Opponents of (more) government control of health care and health insurance are breathing a sigh of relief after Tuesday’s upset senatorial election in Massachusetts. But now that the celebrations are subsiding, I feel compelled to warn that the most perilous days may lie ahead.
How can that be, when Sen. Edward Kennedy’s seat is about to be assumed by a man who campaigned on a promise to vote against Obamacare, depriving the ruling majority of its critical 60th vote?
It’s simple: In place of 2,000-page omnibus monstrosities, we are likely to see a series of micro “reforms” — that is, government interventions — that may well garner bipartisan support. The new buzzword on Capitol Hill is “incrementalism.” This is a strategy to break the big House and Senate bills into several small ones — to slice the salami into manageable portions. Instead of one 2,000-page piece of legislation, we might see ten 200-pagers, or perhaps 100 20-pagers.
Will that make a difference substantively? Most likely not, because those micro bills are unlikely to be the needed repeals of the government’s impediments to free competition, such as the ban on interstate insurance commerce, the Food and Drug Administration, the patent system, and the tax-code bias toward employer-purchased insurance.
Instead we’ll probably see bills that embody most of the elements of President Obama’s, Speaker Pelosi’s, and Majority Leader Reid’s proposals. But since the series of small bills won’t look like an overambitious program to reinvent 16 percent of the U.S. economy in one unreadable fell swoop, much of the congressional opposition could be defused. Its previous talking points and photo ops regarding legislation that stacks three feet high will be useless.
Furthermore, individual elements in Obamacare have populist appeal. Many people (rightly) feel abused by big insurance companies, and being ignorant of both economics and the intricacies of current policy, they could be attracted to what appear to be modest consumer protections. (See this.) With the House of Representatives and a third of the Senate up for election this year, a preponderance of members may fear alienating those voters.
In other words, the incremental approach may be to the omnibus approach what (as the old folk warning has it) slowly cooking a frog is to tossing it into boiling water. (For the record, frogs will jump out of gradually heated water if they can.)
The majority party may kick itself for not thinking of this strategy sooner. One big bill is easy to scare people with — a bunch of smaller, less intimidating bills is not.
What might the series consist of? It seems certain that a bill will be introduced to require insurance companies to cover people who are already sick; that is, an end to the preexisting condition exclusion. Other bills will require guaranteed renewal, community rating (uniform premiums for all members of a group regardless of health status), and a limit on the difference between premiums for younger and older policyholders. (Today the premium for an older person can be six or seven times that of a young person, which is not surprising because older people tend to consume more medical services. Yet the pending legislation would permit only a two- or threefold difference. See Prateik Dalmia’s analysis here.)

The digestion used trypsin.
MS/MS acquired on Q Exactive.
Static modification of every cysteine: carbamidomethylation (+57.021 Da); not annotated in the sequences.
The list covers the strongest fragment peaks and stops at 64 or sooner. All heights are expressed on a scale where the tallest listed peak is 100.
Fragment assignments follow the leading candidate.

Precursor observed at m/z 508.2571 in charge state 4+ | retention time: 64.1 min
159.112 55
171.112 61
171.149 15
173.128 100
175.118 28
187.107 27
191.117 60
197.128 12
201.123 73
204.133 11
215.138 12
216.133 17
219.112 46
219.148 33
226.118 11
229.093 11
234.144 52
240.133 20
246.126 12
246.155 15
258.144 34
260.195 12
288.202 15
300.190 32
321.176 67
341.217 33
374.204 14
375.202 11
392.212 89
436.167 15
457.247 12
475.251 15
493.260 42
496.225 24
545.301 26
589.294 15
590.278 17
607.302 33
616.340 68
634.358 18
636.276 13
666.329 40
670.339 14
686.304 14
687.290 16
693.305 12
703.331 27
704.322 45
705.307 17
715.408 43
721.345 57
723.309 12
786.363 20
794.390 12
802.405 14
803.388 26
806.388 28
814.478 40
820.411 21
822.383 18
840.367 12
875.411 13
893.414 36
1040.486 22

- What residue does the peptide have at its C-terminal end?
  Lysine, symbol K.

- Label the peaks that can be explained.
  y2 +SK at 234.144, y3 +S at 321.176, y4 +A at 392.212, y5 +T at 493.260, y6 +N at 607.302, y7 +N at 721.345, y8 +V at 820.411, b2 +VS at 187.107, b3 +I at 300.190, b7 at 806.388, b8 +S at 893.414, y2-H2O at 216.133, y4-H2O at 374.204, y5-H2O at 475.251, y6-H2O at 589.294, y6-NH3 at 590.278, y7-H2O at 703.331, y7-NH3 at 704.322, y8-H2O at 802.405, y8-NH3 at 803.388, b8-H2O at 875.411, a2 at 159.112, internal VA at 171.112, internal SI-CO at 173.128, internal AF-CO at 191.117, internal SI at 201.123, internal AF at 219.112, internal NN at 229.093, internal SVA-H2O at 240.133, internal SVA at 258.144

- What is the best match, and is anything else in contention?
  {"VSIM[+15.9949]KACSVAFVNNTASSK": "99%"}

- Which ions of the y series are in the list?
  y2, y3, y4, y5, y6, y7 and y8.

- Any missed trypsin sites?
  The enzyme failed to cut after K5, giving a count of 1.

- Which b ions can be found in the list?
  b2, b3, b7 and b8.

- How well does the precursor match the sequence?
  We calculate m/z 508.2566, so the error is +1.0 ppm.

Will members of the minority party go for the proposals? All indications up to now say yes. For example, as Sam Stein of the Huffington Post pointed out last November, “Many of the most respected health care voices in the GOP have historically treated the idea of eliminating pre-existing condition exclusions as an obvious plank in any reform effort…. Even deeply conservative figures like Senator Tom Coburn (R-Okl) insisted as recently as August that ‘everyone agrees’ that legislation should ‘eliminate pre-existing conditions’ as an excuse for denying coverage…. Another Senate Republican who was heavily involved in negotiating health care reform, Chuck Grassley of Iowa, has unequivocally declared that the government has ‘to prohibit insurers from denying coverage to people with preexisting medical conditions and charging higher premiums to people who are sick.’”
This, to say the least, is ominous. (And see Sen.-elect Scott Brown’s comments here.) For one thing, it won’t be enough to compel insurers to accept people who are already sick. In all likelihood, insurers would also be prohibited from charging sick customers more than well ones. (There’s no political point otherwise.) If the minority party will go for this, what won’t they go for? New taxes perhaps?
As I’ve pointed out before, coverage for an existing illness at someone else’s expense is not insurance. It is charity, or if forced through the state, subsidy and welfare. Once that intervention is enacted, others will follow.
Which brings us to the individual insurance mandate. Proponents justify the mandate on grounds that, to protect the viability of the insurance market, young healthy people must be forced to buy insurance when the companies are obliged to cover sick people at actuarially unsound premiums. From the beginning of the discussion in 2009, the majority party has insisted on the mandate (and one on employers too). It’s is an obvious violation of individual liberty, but where was the minority party’s protest? If one of the incremental bills calls for a mandate, as is most likely, will it pass the Senate? Let’s hope not, but we’ll have to wait and see.
It’s not time to breathe easy yet.